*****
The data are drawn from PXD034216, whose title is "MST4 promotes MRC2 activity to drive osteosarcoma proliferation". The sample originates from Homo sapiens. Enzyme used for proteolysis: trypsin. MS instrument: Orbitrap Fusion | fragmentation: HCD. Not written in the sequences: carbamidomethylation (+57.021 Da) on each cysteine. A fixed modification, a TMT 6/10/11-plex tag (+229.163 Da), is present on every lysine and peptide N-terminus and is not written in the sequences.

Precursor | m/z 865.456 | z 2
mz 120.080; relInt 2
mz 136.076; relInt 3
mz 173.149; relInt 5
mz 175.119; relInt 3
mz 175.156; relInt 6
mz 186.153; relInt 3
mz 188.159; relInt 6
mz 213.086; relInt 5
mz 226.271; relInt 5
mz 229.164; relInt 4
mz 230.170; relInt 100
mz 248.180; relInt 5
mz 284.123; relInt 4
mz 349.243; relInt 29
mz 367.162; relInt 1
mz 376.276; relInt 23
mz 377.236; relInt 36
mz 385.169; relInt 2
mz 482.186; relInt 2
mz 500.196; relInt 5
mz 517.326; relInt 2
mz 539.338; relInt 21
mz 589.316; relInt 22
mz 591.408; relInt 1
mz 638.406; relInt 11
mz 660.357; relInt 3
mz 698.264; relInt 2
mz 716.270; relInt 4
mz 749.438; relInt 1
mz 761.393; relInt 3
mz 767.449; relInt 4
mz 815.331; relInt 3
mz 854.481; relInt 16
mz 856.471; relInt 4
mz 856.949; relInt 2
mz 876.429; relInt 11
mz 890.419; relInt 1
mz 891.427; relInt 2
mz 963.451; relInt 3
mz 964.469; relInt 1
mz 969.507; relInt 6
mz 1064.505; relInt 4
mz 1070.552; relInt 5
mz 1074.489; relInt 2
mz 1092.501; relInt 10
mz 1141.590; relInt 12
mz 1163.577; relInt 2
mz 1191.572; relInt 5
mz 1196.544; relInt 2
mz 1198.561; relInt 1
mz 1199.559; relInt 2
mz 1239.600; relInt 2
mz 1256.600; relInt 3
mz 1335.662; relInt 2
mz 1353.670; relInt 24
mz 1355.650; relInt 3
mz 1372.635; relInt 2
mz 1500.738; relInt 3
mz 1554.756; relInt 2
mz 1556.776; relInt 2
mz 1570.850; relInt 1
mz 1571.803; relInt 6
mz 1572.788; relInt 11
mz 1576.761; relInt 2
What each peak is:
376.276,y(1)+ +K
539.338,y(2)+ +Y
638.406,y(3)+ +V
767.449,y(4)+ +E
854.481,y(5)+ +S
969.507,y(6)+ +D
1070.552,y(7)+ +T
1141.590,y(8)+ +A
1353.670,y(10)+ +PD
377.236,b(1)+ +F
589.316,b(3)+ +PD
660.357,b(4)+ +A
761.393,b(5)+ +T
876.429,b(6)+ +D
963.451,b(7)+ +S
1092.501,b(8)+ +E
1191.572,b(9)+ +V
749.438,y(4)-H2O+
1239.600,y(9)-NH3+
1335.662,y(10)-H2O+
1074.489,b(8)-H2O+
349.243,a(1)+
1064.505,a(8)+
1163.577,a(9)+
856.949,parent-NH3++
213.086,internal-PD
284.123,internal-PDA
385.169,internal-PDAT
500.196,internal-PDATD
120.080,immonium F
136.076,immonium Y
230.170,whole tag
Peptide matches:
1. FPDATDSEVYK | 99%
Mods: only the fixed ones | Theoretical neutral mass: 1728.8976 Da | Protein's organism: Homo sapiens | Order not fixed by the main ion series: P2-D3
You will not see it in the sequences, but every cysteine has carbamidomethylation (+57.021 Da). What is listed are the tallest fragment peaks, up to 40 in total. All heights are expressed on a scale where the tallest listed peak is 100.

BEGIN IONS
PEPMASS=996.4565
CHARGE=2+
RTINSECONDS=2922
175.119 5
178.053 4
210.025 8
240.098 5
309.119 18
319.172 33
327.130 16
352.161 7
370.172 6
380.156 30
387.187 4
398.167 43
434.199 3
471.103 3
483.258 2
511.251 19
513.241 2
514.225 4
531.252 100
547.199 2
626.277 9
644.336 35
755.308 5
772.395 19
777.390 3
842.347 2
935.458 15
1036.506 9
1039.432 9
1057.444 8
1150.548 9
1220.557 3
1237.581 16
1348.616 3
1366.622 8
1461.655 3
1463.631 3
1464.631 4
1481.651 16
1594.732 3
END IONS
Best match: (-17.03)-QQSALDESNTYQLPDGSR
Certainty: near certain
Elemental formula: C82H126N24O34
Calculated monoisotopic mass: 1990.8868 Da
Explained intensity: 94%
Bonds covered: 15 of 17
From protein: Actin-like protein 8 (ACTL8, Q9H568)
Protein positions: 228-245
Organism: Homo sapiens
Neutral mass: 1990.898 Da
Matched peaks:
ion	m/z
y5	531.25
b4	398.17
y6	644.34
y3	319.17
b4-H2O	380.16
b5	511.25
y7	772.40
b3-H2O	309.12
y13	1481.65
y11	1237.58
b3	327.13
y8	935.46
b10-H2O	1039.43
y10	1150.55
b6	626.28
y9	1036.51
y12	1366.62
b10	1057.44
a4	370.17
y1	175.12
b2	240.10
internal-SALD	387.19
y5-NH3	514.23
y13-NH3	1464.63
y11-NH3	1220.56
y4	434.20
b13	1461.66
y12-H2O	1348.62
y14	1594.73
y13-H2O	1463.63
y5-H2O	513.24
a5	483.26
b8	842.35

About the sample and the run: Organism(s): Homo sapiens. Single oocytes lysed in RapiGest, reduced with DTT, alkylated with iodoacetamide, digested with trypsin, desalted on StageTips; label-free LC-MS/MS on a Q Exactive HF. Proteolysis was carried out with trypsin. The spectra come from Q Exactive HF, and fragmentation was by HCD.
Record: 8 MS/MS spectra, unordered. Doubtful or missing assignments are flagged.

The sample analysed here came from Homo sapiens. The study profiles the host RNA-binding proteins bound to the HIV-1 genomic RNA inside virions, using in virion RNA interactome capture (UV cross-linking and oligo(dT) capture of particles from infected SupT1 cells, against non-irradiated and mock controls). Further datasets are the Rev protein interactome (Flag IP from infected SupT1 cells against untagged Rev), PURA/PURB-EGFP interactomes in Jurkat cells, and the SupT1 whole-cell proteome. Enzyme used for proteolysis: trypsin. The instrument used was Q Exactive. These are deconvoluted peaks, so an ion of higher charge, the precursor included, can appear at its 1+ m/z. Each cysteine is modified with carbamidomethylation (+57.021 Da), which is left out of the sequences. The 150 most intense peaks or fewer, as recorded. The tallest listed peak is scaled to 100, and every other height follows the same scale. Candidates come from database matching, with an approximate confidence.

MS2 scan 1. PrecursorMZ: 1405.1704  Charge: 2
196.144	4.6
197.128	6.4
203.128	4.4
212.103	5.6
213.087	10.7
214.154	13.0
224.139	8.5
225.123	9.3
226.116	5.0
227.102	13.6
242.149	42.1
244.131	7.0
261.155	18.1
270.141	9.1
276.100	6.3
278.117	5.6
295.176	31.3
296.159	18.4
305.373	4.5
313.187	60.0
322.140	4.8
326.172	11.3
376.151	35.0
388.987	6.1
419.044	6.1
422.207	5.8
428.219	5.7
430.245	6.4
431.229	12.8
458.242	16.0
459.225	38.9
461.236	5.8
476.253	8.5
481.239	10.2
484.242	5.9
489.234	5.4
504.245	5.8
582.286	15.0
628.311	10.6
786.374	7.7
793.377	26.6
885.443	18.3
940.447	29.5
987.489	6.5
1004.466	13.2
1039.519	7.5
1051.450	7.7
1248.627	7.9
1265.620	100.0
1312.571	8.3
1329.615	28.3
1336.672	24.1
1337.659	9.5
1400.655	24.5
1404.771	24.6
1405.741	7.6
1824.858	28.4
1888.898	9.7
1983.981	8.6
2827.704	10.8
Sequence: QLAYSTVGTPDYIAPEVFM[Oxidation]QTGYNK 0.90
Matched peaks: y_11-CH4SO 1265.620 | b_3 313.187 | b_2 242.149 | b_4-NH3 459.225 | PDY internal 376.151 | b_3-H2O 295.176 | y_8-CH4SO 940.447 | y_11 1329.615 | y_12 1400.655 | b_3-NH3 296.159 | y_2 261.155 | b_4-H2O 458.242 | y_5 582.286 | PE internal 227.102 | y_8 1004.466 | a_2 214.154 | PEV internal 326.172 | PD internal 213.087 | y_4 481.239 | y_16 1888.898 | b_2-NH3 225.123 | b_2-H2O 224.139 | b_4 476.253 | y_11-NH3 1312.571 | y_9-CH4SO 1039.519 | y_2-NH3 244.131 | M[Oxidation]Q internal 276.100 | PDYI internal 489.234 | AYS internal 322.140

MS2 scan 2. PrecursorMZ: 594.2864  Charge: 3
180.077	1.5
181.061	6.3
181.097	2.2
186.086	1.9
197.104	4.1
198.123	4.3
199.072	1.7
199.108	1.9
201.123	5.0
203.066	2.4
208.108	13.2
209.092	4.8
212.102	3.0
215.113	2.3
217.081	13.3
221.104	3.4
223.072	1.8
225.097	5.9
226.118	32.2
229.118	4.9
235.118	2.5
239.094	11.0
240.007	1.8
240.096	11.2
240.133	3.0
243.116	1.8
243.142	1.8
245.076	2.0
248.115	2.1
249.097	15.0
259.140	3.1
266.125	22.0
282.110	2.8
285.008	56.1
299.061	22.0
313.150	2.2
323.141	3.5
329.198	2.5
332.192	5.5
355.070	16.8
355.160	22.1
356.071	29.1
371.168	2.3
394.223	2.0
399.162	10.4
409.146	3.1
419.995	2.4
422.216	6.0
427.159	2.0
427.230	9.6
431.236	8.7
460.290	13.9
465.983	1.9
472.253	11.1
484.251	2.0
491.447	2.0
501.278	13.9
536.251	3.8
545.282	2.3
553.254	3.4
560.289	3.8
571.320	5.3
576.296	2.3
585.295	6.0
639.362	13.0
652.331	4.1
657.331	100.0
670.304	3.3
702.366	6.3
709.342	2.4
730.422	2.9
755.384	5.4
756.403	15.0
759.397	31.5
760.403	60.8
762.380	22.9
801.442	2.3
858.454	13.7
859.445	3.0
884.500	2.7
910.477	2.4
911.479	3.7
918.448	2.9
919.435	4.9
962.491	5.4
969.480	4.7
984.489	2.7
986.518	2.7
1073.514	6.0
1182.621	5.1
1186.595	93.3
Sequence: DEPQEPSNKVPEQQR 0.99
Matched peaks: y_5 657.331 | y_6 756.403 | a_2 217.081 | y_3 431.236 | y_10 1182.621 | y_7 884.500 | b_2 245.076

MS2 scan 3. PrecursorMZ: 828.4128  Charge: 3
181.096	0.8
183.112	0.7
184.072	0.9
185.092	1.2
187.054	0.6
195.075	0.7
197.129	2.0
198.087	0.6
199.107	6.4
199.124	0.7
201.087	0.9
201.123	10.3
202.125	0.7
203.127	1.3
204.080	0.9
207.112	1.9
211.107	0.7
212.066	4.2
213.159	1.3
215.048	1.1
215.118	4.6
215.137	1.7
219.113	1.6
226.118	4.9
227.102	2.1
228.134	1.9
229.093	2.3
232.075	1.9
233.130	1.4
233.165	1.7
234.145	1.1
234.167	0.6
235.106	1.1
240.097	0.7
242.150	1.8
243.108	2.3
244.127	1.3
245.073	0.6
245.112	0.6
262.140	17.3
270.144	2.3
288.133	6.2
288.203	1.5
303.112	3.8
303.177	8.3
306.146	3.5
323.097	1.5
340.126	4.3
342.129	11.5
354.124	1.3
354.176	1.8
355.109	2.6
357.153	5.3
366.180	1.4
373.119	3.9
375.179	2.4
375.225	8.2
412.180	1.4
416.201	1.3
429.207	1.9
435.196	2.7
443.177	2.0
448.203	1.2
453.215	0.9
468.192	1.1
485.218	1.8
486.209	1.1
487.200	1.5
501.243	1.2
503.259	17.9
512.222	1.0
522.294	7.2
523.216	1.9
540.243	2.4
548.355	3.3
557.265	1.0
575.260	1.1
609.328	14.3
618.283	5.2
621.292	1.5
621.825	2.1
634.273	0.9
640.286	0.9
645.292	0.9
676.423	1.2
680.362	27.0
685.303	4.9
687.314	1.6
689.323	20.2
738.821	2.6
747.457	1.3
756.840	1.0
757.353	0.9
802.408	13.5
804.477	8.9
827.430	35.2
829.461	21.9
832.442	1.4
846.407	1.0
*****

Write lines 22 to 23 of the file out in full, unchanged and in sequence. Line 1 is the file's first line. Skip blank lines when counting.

mz 500.196; relInt 5
mz 517.326; relInt 2